Formal Name
This article was last reviewed on
This article waslast modified on 8 June 2022.
At a Glance
Why Get Tested?

To detect an overproduction of gastrin, to help diagnose Zollinger-Ellison syndrome (ZE syndrome), to help diagnose multiple endocrine neoplasia type 1 (MEN-1) and to monitor for recurrence of a gastrin-producing tumour (gastrinoma)

When To Get Tested?

When you have peptic ulcers and/or diarrhoea and abdominal pain that your doctor suspects is caused by excess gastrin; periodically to monitor for a gastrinoma recurrence

Sample Required?

A blood sample taken from a vein in your arm.

Test Preparation Needed?

You should fast for 12 hours and avoid alcohol for 24 hours before the test. Your doctor may also ask you to stop taking certain stomach medications before the test. Gastrin can increase with medications such as proton pump inhibitors (PPI) which block acid production in the stomach and H2 blockers which reduce the amount of acid produced by the gastric parietal cells. Before a blood sample is taken for a baseline gastrin level H2 blockers including ranitidine, cimetidine, famotidine or nizatidine should be stopped for 72 hours and PPIs including omeprazole, lansoprazole or pantoprazole should be stopped for 2 weeks prior to testing.

On average it takes 7 working days for the blood test results to come back from the hospital, depending on the exact tests requested. Some specialist test results may take longer, if samples have to be sent to a reference (specialist) laboratory. The X-ray & scan results may take longer. If you are registered to use the online services of your local practice, you may be able to access your results online. Your GP practice will be able to provide specific details.

If the doctor wants to see you about the result(s), you will be offered an appointment. If you are concerned about your test results, you will need to arrange an appointment with your doctor so that all relevant information including age, ethnicity, health history, signs and symptoms, laboratory and other procedures (radiology, endoscopy, etc.), can be considered.

Lab Tests Online-UK is an educational website designed to provide patients and carers with information on laboratory tests used in medical care. We are not a laboratory and are unable to comment on an individual's health and treatment.

Reference ranges are dependent on many factors, including patient age, sex, sample population, and test method, and numeric test results can have different meanings in different laboratories.

For these reasons, you will not find reference ranges for the majority of tests described on this web site. The lab report containing your test results should include the relevant reference range for your test(s). Please consult your doctor or the laboratory that performed the test(s) to obtain the reference range if you do not have the lab report.

For more information on reference ranges, please read Reference Ranges and What They Mean.

What is being tested?

This test measures the amount of gastrin in the blood. Gastrin is a hormone that regulates the production of acid in the stomach. It is produced by special cells called G-cells in the stomach during the digestive process. When food is eaten, the stomach becomes less acidic, promoting gastrin production. Gastrin in turn stimulates parietal cells to produce stomach acid. As acidity increases in the stomach, food is broken down and gastrin production falls. This feedback system normally results in low to moderate levels of gastrin in the blood. Rare conditions such as G-cell hyperplasia and Zollinger-Ellison (ZE) syndrome can cause an overproduction of gastrin and stomach acid. These conditions can lead to peptic ulcers that can be difficult to treat.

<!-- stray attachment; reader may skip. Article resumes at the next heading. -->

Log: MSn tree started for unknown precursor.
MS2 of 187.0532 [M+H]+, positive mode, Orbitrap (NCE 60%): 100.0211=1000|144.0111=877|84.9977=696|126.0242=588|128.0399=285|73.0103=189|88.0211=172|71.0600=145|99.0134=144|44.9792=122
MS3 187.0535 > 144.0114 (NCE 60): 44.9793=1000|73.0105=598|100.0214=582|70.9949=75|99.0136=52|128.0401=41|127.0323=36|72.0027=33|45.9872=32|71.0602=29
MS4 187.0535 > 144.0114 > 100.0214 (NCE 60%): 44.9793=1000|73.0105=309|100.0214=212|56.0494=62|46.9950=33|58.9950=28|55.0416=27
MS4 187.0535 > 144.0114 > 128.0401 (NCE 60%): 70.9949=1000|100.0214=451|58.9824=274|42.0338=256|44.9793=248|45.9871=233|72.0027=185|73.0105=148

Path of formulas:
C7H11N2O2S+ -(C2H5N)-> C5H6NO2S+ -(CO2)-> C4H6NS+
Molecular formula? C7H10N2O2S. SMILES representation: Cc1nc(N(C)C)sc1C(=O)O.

ZE syndrome is characterised by high gastrin levels, greatly increased stomach acid production, and by peptic ulcers due to gastrin-producing tumours called gastrinomas. Gastrinomas can form in the pancreas, the duodenum and rarely in other parts of the body. More than half of these tumours are malignant and can spread to other parts of the body, such as the liver. Even tiny tumours can produce large quantities of gastrin.

How is the sample collected for testing?

A blood sample is taken by inserting a needle into a vein in the arm.

Is any test preparation needed to ensure the quality of the sample?

You should fast for 12 hours and avoid alcohol for 24 hours prior to the test. Your doctor may also ask you to stop taking certain stomach medicines for several days before the test.

Accordion Title
Common Questions
  • How is it used?

    The gastrin test is usually requested to help detect high levels of gastrin which increases acid production in the stomach. It is used to help diagnose gastrin-producing tumours called gastrinomas, Zollinger-Ellison (ZE) syndrome, and hyperplasia of G-cells, specialised cells in the stomach that produce gastrin. It may be measured to screen for the presence of multiple endocrine neoplasia type I (MEN ) It may be used if a person has abdominal pain, diarrhoea and recurrent peptic ulcers.